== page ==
In Victoria, two seats in the legislature are to have by-elections at the end of October. They are safe Liberal Party seats and it's unlikely that that will change. However, Catholic voters might want to avoid one party in particular. No, it's not the Greens. It's these guys -
Image from here
The Australian Christians party is standing two candidates in these seats: Geoff Rogers and Lillian Len. I know next to nothing about these two people, and I have no reason to think they aren't worthy of respect. Their party, however, is another matter.
The Australian Christians are a breakaway from the ultra-conservative Christian Democratic Party. Through the magic of Facebook, I've gotten to hear what their supporters think of Catholicism in general and Pope Francis in particular. For example -
One might add these gems -
"Catholicism needs to address its own historical crimes of the widespread rape of children by its "leaders". Worse still is the practice of allowing the moneychangers in its central temple to hide and shelter identified criminals from the reach of democratic law. Not until the rapists have been purged and the money redistributed to those who were forced to give it up will I consider Catholicism to be a Christian entity based on the teachings of Jesus". (Comment posted 28 September 2010)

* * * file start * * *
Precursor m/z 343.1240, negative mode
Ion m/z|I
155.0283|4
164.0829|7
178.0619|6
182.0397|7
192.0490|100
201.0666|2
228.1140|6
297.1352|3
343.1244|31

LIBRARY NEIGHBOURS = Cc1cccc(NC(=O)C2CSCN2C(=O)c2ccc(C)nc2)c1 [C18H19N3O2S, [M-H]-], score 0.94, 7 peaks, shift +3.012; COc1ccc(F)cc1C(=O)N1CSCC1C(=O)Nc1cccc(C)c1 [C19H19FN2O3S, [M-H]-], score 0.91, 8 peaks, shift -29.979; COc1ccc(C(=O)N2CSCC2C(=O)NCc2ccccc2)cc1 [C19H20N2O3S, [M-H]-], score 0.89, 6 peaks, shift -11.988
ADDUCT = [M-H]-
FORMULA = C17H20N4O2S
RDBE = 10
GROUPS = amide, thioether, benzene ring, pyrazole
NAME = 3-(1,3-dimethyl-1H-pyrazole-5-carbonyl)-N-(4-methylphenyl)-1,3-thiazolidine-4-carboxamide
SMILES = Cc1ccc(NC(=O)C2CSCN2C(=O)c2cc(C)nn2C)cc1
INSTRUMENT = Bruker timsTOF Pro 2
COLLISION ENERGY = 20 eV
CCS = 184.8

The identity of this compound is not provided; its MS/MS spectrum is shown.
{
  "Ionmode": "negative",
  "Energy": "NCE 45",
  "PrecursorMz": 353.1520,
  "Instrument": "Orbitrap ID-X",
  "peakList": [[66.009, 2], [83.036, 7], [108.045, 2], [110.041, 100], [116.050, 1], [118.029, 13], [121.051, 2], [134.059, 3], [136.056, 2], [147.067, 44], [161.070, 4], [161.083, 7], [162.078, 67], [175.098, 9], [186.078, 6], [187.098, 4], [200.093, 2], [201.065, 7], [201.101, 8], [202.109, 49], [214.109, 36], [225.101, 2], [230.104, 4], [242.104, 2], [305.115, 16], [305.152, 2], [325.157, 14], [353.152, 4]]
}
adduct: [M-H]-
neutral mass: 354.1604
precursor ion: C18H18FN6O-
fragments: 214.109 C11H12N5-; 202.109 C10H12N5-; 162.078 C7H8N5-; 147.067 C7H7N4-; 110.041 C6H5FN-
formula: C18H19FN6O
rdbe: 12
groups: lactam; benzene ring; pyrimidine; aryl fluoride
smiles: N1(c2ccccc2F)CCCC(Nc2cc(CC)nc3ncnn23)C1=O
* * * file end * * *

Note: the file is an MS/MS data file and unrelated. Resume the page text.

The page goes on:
"[Pope Francis] doesn't really want to help the poor, they are setting up socialism and the NWO so are using this as the legal pathway to set up laws with the peoples support. So unbelievable that people are so easily deceived" (Comment posted 26 September 2010)Realistically, if many of this party's supporters were King-for-a-day, it's not hard to imagine at least some of them might look resentfully at the Roman Catholic Relief Act 1830 (still good law in Victoria, intriguingly!). Their views on our brothers and sisters who are gay or Moslem are (let us say) fairly predictable.
I'm not a fan of mixing religion and politics: if one mixes vanilla ice cream and pigshit, it's unlikely to improve either. And to some extent warning people about a party which tends to draw a risible share of the vote seems redundant (it's certainly not worth more than a written-in-ten-minutes blogpost). However, if you are particularly keen to "vote your values", you should probably look elsewhere.